The US military chief in the Middle East has warned Iran against any provocation amid diplomatic maneuvers over Tehran’s nuclear program.
“I would think this would be a good time for everybody to behave soberly and cautiously, and see what happens,” Gen. Frank McKenzie said on a visit to Oman.
The four-star general, head of US Central Command (Centcom), did not rule out that Tehran would try to avenge Iranian warlord Qasem Soleimani, who was killed in a US drone strike in Baghdad in January 2020.
“I think there’s still a risk that they might entertain that as a course of action,” he said.
He urged Iran not to undertake any “nefarious activities” if it wanted to rebuild trust.
“I think they would want to be recognized as a responsible member of the family of nations and a stable member in the region,”
After he spoke, Iranian Supreme Leader Ayatollah Ali Khamenei said Tehran would enrich uranium up to any purity the country needed, and would never yield to US pressure over its nuclear work.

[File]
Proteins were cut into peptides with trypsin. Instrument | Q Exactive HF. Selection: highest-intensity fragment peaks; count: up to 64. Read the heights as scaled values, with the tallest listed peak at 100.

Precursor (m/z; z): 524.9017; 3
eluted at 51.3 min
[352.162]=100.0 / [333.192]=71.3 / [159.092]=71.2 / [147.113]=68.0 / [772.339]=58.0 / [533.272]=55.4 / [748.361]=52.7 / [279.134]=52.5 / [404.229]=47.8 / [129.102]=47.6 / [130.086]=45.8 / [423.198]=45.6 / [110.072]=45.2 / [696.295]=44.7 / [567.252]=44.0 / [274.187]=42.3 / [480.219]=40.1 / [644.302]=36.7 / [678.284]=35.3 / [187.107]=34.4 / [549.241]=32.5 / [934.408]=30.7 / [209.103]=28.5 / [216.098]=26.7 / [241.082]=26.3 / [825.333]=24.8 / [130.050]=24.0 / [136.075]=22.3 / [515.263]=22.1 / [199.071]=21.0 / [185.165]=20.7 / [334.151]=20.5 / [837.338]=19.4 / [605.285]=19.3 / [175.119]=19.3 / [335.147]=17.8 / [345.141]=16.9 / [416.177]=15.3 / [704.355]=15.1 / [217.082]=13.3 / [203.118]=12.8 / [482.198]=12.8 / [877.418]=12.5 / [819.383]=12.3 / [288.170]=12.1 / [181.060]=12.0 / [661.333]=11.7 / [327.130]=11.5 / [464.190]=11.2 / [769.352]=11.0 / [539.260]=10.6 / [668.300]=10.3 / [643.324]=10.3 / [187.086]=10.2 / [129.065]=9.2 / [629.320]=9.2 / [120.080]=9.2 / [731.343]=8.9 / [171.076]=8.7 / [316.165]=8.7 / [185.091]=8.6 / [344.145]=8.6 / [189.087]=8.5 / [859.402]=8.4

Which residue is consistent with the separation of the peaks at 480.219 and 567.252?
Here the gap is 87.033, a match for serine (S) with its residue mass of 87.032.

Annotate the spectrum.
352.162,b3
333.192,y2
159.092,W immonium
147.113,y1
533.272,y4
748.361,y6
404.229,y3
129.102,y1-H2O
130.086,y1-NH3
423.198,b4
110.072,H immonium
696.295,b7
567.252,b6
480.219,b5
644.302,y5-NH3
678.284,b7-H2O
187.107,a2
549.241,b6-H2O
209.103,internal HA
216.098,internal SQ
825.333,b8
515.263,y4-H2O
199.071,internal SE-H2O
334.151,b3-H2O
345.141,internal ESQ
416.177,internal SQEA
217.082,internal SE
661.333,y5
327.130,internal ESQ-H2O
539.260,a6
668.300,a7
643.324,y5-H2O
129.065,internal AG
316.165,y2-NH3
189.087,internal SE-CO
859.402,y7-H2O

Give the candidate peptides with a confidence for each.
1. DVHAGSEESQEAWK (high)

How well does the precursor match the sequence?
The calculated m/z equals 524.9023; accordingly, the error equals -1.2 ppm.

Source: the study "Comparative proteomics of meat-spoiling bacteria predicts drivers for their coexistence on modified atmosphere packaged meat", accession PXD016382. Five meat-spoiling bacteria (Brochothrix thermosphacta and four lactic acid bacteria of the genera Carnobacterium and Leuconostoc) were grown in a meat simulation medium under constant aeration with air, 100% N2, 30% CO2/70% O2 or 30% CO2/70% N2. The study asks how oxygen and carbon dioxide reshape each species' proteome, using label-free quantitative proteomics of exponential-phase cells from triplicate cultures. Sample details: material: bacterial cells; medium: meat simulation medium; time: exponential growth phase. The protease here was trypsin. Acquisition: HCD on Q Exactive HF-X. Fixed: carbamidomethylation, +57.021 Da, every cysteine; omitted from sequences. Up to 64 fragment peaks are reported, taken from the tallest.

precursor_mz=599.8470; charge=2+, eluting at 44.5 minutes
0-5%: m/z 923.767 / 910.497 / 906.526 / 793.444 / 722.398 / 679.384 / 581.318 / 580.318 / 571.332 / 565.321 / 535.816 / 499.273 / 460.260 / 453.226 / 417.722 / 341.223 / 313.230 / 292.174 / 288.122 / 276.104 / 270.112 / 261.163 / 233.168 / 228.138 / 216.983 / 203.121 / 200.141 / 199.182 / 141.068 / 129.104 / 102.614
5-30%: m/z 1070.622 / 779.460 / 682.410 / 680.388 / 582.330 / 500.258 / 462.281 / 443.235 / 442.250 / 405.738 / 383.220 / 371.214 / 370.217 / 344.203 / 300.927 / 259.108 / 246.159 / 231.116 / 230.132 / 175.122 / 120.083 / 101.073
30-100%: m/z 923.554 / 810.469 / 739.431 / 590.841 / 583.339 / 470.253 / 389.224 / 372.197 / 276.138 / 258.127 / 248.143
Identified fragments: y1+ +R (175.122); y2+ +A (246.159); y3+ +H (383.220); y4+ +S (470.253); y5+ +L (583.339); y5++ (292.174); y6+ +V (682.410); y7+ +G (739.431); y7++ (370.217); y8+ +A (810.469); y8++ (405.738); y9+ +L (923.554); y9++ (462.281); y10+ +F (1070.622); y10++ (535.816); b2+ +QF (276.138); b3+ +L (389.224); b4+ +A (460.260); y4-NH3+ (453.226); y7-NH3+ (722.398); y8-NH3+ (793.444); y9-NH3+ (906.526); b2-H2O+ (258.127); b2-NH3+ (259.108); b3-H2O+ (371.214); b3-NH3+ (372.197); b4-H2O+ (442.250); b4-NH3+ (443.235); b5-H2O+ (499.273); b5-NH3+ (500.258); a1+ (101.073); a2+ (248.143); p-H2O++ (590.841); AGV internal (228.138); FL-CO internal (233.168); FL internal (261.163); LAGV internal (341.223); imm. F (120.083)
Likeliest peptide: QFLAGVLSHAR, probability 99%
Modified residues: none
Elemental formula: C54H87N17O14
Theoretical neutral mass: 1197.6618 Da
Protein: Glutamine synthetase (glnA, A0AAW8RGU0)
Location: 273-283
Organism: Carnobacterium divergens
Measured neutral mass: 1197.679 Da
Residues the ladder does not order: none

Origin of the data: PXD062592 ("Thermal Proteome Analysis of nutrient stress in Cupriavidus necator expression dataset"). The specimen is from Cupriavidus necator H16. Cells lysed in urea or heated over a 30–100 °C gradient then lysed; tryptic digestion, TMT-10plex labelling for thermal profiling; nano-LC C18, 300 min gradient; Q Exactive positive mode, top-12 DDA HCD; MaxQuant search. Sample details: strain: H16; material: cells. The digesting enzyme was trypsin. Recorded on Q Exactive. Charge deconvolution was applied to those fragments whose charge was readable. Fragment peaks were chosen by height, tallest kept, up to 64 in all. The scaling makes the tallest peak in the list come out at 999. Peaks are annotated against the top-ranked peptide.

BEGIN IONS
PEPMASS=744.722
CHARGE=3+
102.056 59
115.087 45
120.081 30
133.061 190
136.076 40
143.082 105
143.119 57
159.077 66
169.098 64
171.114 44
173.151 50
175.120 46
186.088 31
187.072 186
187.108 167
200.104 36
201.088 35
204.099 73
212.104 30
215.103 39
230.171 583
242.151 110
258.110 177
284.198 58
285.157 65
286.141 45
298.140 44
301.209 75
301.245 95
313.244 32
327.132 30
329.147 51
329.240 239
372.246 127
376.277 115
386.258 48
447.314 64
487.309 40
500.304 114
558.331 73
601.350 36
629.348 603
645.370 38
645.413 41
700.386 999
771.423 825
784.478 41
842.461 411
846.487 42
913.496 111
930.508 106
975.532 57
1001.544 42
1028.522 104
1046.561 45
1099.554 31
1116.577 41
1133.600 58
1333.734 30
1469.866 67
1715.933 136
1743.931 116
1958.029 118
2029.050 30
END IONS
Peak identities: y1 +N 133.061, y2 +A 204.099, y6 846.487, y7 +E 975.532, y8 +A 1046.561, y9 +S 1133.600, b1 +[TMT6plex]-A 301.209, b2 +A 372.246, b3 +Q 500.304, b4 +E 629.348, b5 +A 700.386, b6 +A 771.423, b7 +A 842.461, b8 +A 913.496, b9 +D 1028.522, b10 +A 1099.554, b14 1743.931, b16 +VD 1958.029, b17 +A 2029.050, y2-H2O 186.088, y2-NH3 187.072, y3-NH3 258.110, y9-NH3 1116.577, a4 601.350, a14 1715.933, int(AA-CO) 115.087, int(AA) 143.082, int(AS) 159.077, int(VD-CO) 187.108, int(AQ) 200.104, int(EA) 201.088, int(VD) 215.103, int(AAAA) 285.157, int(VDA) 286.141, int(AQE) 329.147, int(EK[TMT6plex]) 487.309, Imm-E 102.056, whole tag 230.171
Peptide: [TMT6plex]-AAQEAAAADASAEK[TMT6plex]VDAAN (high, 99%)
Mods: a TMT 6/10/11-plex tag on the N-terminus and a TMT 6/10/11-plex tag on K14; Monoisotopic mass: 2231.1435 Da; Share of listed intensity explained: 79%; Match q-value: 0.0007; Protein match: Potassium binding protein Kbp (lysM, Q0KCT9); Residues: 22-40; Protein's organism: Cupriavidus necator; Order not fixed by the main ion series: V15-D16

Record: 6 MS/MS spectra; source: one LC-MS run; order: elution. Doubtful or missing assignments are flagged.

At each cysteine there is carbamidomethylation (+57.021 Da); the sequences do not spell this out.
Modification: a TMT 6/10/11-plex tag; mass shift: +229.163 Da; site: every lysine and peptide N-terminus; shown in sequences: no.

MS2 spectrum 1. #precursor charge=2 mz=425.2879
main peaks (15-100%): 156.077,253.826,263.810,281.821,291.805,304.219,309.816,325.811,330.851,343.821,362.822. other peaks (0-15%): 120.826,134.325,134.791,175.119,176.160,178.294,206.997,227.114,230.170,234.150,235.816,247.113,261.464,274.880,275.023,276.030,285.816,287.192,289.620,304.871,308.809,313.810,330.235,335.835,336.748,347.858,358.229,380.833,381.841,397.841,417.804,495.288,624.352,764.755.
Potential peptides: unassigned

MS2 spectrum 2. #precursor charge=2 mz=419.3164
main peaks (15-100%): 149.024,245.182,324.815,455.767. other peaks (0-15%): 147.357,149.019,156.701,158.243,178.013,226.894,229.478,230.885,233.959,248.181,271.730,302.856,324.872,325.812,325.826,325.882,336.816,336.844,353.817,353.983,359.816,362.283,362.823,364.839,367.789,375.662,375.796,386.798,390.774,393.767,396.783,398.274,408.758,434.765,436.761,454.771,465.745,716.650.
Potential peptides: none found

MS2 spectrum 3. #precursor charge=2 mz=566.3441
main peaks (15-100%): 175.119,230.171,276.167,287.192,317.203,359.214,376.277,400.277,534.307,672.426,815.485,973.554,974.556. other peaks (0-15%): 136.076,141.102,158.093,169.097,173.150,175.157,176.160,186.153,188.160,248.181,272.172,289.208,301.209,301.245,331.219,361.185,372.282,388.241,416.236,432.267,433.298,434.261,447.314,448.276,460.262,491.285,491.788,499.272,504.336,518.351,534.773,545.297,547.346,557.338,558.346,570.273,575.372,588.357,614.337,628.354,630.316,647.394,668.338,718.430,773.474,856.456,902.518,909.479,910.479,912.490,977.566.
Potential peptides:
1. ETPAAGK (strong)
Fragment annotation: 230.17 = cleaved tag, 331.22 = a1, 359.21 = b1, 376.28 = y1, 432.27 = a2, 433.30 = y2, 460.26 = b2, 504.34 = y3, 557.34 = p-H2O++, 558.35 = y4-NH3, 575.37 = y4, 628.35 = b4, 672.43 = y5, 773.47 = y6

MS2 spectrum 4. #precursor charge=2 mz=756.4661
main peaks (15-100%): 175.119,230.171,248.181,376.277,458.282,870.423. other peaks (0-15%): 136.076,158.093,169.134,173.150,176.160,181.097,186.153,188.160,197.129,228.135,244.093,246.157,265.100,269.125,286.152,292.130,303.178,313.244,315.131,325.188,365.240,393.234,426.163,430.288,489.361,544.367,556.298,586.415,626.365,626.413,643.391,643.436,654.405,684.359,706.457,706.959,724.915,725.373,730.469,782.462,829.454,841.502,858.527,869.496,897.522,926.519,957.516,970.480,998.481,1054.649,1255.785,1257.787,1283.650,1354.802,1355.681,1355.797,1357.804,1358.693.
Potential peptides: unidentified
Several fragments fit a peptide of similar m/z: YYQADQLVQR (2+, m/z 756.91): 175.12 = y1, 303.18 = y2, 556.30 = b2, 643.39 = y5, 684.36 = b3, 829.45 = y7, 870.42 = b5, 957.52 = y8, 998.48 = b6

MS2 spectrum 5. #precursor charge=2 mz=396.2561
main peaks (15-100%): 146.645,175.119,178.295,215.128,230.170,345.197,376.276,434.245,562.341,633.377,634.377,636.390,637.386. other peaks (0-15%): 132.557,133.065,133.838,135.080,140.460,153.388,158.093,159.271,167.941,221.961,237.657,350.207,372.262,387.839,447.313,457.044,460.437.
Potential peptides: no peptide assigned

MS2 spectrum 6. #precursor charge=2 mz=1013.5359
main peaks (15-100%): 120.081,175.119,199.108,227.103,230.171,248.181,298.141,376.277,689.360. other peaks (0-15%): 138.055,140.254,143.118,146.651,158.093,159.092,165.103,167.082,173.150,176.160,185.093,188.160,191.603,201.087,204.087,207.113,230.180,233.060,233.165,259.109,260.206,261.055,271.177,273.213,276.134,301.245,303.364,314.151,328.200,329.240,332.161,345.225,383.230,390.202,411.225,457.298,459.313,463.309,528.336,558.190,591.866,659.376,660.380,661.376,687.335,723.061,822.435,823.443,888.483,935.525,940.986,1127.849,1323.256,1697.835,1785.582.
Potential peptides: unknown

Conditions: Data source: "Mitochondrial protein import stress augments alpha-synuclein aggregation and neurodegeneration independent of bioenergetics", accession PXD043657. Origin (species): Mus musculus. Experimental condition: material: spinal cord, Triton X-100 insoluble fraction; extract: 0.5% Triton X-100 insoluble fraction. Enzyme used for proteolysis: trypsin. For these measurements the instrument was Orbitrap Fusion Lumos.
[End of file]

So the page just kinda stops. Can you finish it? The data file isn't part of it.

“Iran’s uranium enrichment level will not be limited to 20 percent. We will increase it to whatever level the country needs. We may increase it to 60 percent,” he said.
Khamenei claimed Tehran had never sought a nuclear weapon but if it wanted to, “no one could stop us from acquiring it.”
The supreme leader spoke after Iranian officials reached a compromise agreement with the International Atomic Energy Agency over access for UN inspectors to Iran’s nuclear facilities.
US President Joe Biden, European powers and Tehran are trying to revive Iran’s 2015 nuclear agreement, which collapsed when Donald Trump withdrew from it in 2018.
Since then the US has reimposed sanctions that were eased under the deal, while Iran has incrementally breached its obligations. Each side insists that the other should return to compliance first.
Iran threatened to restrict IAEA inspections of its nuclear facilities from Feb. 23 unless the US lifted sanctions, but IAEA chief Rafael Grossi held last-ditch talks in Tehran at which the two sides reached a technical agreement for up to three months.
Grossi said that under the temporary deal there was less access, but the IAEA would be able to “retain the necessary degree of monitoring and verification work.”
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